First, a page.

Collected words from talks of Swami Tirtha

Krishna gives very important message in the following verse:

“O conqueror of wealth, there is no truth superior to Me. Everything rests upon Me, as pearls are strung on a thread.”[1]

This chapter talks about the supreme knowledge of the Absolute. But from this verse we can understand that there is nothing higher than Him. He is the supreme truth. Can you give a definition of God?

Kripadham: From Himself for Himself.

Bhakti Shakti: The supreme absolute truth, as it was said.

Ramvijay: Rasaraja (The king of sweetness ).

Tirtha Maharaja: Yes… and finally we can say – a naughty boy. All these explanations and visions about the Supreme are there: Creator, Maintainer, Lord, Punisher – so many different conceptions. But bhakti brings God very close. Or maybe we can say bhakti takes us very close to God, gives a very intimate picture about Him: what is His liking, what is His taste, what does He likes, what He does not like – and so many other details about His character. But the goal of bhakti is such, that you never lose Him from your vision. God sometimes is hiding. But again, it is said that everything is dressed in the robes of God. So behind everything you can find the same divine existence. “I am like the thread behind the pearls.” What makes the necklace – the pearls or the string? Yes, both, but the essence is the string. The interesting and obvious thing is the pearls. But the real stuff is the thread, which keeps the whole thing together. Otherwise you can have pearls here and there all over, but it is not really nice. When there is order – that is beautiful. In the same way, when we speak about creation, that is cosmos; when we speak about destruction, that is chaos. Chaos means when you have lost the chord. Pearls are just all around, without the basic principle.

But Krishna says here “I am the thread and everything rests upon Me as pearls on a string.” Therefore we practice this Bhakti-yoga. Not only to be charmed by the pearls, but to always see the thread behind. And if our vision is purified enough, we shall never miss Him, we shall always be able to see Him.

As I told you, God sometimes is hiding. Just like the thread is hiding behind the pearls, the Supreme is hiding behind the creation, Krishna is hiding behind the devotees or the tamala trees. Because Krishna is black; tamala trees are also black – these are special trees in Vrindavana – and when Krishna wants to hide, He just stays there, in the wood, between the trees. Then you miss! Ah, this is one tree, this is another tree, and where is this Krishna?! So sometimes He is hiding. But you must have that sharp vision, never to lose Him.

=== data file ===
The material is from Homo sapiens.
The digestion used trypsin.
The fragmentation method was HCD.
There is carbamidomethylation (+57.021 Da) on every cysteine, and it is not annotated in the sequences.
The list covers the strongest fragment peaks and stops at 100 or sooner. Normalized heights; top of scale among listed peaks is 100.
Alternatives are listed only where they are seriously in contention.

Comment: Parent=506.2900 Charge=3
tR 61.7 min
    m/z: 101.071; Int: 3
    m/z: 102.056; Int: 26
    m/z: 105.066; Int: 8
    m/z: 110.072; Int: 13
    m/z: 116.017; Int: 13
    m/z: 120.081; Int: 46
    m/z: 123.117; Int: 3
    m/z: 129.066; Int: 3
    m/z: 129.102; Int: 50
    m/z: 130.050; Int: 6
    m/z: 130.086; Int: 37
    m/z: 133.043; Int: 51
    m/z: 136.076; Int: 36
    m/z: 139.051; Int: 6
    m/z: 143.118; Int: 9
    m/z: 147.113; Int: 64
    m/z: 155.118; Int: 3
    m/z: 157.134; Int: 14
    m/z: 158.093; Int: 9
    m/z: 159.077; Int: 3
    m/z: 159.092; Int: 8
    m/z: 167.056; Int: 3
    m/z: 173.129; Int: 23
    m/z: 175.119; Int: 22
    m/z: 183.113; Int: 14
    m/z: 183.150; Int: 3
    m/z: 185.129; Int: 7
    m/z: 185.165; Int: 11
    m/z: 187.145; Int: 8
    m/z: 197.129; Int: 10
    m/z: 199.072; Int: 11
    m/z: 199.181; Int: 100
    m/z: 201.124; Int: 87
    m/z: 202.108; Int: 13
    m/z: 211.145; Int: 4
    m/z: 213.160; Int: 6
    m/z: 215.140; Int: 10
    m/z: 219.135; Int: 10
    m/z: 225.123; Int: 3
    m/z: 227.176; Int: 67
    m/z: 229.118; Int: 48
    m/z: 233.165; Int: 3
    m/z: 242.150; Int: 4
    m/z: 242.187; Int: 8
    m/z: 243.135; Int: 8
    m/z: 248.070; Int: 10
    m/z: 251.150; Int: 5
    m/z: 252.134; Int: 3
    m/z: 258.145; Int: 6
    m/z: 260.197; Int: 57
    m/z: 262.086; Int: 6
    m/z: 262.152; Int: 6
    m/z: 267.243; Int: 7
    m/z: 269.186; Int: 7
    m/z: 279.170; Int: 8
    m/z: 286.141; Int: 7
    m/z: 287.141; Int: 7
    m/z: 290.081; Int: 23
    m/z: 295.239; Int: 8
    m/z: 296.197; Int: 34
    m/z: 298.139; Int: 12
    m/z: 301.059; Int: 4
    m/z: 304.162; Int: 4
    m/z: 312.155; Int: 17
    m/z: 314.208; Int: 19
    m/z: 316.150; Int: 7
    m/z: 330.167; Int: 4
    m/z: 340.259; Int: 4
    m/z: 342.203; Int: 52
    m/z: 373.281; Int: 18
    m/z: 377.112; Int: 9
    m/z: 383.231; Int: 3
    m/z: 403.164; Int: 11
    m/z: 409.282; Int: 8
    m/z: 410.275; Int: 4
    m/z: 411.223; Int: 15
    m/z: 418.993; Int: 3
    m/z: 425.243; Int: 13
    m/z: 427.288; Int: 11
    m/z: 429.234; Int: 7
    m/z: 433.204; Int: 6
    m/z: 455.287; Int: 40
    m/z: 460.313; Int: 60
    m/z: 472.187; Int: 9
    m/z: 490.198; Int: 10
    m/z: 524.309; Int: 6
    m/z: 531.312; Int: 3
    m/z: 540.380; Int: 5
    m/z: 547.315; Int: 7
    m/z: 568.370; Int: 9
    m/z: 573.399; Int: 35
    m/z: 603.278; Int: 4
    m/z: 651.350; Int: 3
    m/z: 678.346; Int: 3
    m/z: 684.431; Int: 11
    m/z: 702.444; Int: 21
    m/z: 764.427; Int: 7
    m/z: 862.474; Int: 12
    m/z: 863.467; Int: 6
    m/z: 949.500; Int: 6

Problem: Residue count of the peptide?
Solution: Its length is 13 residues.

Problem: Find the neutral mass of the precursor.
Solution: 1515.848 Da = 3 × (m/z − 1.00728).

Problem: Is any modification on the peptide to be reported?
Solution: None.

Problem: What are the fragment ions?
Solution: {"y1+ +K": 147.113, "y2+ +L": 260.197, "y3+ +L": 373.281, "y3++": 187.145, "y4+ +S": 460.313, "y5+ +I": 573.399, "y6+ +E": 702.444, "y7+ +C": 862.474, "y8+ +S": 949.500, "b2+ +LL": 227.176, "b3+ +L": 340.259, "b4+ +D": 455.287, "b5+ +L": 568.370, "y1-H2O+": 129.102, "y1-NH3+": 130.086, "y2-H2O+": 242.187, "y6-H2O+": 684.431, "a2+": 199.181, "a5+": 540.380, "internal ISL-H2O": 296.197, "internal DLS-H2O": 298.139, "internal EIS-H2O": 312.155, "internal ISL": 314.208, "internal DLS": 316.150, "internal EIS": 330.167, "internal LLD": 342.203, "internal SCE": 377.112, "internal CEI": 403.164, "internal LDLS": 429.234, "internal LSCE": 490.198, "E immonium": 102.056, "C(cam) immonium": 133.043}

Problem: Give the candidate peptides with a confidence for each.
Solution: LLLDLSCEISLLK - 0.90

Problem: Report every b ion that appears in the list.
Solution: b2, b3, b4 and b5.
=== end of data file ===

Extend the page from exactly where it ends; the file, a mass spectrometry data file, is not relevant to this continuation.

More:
And the devotees have this power of vision. For example when Mahaprabhu was visiting one place, not far from Jagannath Puri – this is a very famous pilgrimage place, and next to it is a little village, Alalanath. There Vishnu is worshiped in the four-armed feature; this shows the beauty and the superior power of God, in non-human but superhuman form. But when Mahaprabhu visited this temple, He told Vishnu, to this deity: “Hey! Why do you want to hide? You come with this four-armed form – what is this?! I know that You are just two-armed guy, just show me, come!” And then Vishnu submitted: “I cannot hide Myself!” and dropped two hands. In this way He became the dark-complexioned, two-armed Gopal, Govinda.

We should have the same sharp vision, so that when God wants to hide from you, He should not be able to do that. This is the goal of Bhakti-yoga – to be always connected.


[1]  “Bhagavad-gita” 7.7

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